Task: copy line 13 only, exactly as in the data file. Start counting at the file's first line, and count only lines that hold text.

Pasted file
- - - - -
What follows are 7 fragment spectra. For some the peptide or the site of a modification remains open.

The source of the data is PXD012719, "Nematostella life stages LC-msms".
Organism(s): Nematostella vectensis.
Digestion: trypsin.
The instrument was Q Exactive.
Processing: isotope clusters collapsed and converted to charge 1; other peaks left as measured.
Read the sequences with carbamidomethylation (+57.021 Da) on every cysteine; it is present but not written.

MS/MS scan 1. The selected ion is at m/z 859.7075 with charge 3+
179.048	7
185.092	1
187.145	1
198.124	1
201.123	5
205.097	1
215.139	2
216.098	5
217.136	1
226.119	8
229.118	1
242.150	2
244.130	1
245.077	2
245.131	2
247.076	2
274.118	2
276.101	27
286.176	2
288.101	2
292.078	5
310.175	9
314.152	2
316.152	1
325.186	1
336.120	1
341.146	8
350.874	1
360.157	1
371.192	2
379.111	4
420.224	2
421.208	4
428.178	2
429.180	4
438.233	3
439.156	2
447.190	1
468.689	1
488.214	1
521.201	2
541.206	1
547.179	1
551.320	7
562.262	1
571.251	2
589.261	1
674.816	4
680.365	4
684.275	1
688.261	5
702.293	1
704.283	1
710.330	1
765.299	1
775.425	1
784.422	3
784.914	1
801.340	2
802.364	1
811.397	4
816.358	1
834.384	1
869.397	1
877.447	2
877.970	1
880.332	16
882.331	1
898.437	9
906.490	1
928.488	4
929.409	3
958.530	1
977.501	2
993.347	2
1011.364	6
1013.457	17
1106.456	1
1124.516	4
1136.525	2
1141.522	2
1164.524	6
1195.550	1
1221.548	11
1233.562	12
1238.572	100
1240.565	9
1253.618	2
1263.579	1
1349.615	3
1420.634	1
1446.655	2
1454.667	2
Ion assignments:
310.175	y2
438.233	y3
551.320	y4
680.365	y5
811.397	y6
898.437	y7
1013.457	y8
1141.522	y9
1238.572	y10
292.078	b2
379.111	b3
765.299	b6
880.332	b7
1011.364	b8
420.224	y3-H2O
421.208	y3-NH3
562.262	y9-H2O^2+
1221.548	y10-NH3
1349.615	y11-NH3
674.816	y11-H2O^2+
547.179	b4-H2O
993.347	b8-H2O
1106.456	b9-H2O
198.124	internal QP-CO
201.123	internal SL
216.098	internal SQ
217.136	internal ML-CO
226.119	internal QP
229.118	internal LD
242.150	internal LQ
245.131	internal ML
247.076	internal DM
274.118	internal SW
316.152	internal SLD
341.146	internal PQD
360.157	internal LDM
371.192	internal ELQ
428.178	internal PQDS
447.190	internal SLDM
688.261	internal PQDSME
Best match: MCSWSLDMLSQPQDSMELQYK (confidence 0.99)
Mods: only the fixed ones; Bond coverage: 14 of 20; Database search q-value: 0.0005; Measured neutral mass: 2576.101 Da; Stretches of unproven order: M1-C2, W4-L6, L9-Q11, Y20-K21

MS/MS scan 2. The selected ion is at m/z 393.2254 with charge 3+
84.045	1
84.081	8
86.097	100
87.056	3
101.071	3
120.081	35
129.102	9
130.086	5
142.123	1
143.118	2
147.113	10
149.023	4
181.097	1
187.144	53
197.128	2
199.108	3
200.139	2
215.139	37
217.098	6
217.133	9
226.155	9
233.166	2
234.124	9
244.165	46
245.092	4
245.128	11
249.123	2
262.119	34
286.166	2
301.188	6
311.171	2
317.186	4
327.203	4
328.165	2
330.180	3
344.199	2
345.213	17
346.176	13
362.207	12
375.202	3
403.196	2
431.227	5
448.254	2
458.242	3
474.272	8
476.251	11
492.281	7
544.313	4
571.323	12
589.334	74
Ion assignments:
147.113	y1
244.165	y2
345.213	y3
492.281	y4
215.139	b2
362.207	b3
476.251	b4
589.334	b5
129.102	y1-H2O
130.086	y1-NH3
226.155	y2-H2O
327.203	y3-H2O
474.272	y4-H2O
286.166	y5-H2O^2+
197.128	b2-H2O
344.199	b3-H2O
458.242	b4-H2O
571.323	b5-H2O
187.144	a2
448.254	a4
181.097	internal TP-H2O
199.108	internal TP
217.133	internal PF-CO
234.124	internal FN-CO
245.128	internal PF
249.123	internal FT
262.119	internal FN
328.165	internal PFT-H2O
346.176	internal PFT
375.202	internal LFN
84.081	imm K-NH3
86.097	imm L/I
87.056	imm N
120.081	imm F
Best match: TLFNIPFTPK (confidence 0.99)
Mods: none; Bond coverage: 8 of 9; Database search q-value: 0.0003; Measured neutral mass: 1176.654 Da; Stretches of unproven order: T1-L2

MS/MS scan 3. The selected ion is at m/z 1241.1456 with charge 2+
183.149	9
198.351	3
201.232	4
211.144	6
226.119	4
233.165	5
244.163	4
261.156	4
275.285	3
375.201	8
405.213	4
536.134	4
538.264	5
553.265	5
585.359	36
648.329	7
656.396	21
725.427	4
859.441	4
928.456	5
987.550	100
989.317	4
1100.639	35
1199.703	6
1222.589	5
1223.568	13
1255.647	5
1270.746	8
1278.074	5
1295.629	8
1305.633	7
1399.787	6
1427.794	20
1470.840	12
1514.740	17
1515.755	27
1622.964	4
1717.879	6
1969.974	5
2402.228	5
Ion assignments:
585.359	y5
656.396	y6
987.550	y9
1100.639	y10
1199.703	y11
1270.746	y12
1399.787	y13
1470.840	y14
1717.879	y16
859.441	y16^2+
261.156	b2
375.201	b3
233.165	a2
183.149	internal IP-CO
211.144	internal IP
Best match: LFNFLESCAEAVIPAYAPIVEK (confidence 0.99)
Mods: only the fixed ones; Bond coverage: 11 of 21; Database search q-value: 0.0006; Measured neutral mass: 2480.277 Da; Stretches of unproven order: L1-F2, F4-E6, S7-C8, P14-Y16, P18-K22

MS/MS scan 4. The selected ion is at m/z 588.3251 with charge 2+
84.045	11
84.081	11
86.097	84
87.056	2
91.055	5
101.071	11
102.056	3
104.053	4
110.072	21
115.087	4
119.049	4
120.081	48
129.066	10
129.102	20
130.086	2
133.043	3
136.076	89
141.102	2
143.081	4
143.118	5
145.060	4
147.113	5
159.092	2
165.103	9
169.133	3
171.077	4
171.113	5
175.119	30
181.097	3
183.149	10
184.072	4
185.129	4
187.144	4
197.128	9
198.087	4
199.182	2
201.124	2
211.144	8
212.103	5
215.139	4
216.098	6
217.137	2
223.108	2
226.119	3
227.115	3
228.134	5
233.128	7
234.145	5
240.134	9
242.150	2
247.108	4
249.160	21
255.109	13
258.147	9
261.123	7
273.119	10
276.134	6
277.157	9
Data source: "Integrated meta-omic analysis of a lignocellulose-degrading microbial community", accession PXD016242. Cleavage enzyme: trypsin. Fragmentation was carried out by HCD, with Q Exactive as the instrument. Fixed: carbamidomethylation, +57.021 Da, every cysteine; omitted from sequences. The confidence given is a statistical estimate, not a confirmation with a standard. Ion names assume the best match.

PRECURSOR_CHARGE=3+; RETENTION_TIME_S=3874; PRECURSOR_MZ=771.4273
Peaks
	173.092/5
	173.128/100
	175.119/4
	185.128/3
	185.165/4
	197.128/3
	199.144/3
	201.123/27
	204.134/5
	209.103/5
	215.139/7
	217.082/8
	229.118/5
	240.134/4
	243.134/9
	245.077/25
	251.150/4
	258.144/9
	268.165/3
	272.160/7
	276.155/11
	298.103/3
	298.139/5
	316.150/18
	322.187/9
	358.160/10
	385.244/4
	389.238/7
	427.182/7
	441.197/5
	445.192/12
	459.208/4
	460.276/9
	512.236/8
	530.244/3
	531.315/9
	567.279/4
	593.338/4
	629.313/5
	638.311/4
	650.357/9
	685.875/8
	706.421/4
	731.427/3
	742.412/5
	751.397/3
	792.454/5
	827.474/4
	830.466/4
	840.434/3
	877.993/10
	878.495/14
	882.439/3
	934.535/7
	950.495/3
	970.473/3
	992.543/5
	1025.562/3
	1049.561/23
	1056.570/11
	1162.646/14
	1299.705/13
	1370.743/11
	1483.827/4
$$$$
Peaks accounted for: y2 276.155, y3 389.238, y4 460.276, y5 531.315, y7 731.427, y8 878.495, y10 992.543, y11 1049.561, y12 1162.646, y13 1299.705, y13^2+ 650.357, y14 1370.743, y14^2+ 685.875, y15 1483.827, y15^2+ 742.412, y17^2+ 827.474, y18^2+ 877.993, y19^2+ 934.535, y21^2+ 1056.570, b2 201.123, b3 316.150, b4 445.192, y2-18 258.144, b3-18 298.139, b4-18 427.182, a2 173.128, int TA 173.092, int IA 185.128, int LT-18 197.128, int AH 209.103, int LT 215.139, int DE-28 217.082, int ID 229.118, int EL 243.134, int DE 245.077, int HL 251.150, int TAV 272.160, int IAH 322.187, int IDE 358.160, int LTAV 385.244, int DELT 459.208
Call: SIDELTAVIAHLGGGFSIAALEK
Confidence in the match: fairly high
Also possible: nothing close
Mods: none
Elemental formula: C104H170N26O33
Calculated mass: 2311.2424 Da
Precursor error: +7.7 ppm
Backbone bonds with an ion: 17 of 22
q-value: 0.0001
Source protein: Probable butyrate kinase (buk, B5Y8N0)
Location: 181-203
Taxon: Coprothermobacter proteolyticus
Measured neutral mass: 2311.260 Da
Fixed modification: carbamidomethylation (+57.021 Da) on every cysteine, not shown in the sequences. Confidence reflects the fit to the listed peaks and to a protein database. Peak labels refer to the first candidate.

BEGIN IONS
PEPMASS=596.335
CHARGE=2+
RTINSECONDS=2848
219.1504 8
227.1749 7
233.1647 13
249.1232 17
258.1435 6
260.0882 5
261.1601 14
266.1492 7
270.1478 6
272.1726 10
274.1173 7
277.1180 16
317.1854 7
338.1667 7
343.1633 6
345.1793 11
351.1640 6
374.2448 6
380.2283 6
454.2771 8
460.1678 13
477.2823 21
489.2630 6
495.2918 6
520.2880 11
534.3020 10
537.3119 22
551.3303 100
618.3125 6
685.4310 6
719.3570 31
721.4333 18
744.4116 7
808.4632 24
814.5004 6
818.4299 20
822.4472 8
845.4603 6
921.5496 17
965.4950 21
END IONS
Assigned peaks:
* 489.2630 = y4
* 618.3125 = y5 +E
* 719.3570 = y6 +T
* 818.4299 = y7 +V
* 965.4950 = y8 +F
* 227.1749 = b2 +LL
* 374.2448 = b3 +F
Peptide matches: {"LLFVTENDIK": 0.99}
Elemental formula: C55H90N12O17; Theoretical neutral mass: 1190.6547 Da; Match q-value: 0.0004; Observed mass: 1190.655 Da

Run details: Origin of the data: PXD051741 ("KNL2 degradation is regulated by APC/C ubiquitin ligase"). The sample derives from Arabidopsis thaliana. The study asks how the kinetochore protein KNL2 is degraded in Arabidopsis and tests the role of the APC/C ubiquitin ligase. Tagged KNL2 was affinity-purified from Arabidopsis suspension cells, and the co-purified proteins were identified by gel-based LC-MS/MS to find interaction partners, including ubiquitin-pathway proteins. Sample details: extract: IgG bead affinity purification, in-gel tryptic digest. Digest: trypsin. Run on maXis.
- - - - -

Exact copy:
201.123	5